The city of Waco is considering legal action if the owners of Trendwood Apartments do not correct code violations the city found in 143 of the 147 units it inspected last month.
In a letter to the listed property owners last week, city attorneys warned they could file a civil lawsuit seeking an order to make repairs and pay civil penalties, and could file Class C misdemeanor criminal complaints for each violation. However, city officials hope no such action will be needed to improve the condition of the federally subsidized low-income complex with a total of 157 units, City Attorney Jennifer Richie said.
“Obviously we hope the property owner will comply voluntarily,” Richie said. “What is really important to us is getting this property up to code, and we certainly feel a sense of urgency. But we want to see what the owner’s response is.”
Inspectors found 44 categories of violations in 143 units last month when code enforcement officers and Waco police canvassed the property at 1700 Dallas Circle, Richie said.
The first violation category listed in the city’s letter states a structure is “so insanitary as to be unfit for human occupancy.” The listed violations range from failure to prevent rodent or insect infestation to “failure to properly install and maintain electrical equipment, wiring and appliances in a safe and approved manner,” and “failure to properly install and maintain plumbing fixtures in working order.”
Calls to Trendwood were unanswered Friday. Emails to Dallas-based Trendwood Investors LLC’s registered agents Ralph Perry-Miller and Michael Gillman were not returned Friday.
“We are certainly focusing on this apartment complex and the conditions of this apartment complex,” Richie said. “Starting a Chapter 54 lawsuit is indicative of the city focusing on a problem and trying to get it resolved.”
Chapter 54 refers to the section of the state’s Local Government Code pertaining to enforcement of municipal ordinances, such as the city’s building code.
Trendwood, built in 1963, is classified as a privately owned “project-based Section 8” complex. The complex contracts with the U.S. Department of Housing and Urban Development to screen and qualify low-income residents onsite for low-cost housing, rather than taking Section 8 vouchers.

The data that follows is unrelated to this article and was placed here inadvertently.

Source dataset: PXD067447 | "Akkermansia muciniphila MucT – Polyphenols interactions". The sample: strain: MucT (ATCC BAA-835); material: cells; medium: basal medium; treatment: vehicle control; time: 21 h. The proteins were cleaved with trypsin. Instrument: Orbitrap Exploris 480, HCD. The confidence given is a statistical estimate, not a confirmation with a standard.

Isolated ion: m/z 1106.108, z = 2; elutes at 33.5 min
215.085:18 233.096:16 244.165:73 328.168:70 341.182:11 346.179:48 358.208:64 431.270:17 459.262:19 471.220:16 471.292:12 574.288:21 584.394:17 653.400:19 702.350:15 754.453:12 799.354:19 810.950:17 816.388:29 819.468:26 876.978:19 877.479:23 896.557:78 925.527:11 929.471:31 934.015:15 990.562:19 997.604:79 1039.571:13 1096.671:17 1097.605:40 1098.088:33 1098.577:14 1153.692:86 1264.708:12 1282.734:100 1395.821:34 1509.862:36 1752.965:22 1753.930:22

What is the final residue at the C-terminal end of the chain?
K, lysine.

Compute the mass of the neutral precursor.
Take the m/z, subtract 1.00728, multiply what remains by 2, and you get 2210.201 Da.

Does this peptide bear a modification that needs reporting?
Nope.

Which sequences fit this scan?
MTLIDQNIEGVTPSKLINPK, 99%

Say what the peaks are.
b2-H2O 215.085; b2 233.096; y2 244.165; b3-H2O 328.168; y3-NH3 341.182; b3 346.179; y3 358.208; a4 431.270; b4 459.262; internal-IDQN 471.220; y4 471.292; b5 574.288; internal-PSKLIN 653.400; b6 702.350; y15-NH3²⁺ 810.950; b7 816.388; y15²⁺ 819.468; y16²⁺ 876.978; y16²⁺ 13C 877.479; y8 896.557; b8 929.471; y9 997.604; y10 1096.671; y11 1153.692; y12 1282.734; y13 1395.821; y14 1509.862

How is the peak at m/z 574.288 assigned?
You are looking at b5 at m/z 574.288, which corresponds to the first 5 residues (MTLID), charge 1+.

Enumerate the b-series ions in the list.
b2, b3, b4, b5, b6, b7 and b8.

HUD’s Real Estate Assessment Center typically makes a physical inspection of each project-based Section 8 property every two years, looking only at a sample of units.
Trendwood earned 74 points out of 100 on its last inspection on June 5, Fort Worth-based regional HUD spokeswoman Patricia A. Campbell said. The complex earned an 85 in August 2012, an 80 in August 2014 and an 88 in August 2016.
A passing score is 60 or above.
Campbell said HUD would require property owners to immediately correct any “exigent health and safety violations” including nonworking smoke alarms, blocked exits or electrical problems.
She said she could not immediately provide a copy of Trendwood’s inspection reports, but the Tribune-Herald is requesting the June report.
Marked as one of 16 low income apartment complexes in Waco, Trendwood was the focus of a police enforcement effort in July. The effort was a repose to complaints from residents in the complex and the surrounding neighborhood and was intended to address the high police call volume at the complex, Waco police Sgt. W. Patrick Swanton said in a press release announcing the effort.
“What we know is that often times criminal behavior is brought into this area from nonresidents,” Swanton said at the time. “Our officers will continue to make the safety and peaceful living for our citizens a priority. This type of partnership between law enforcement and the community is what our city is all about.”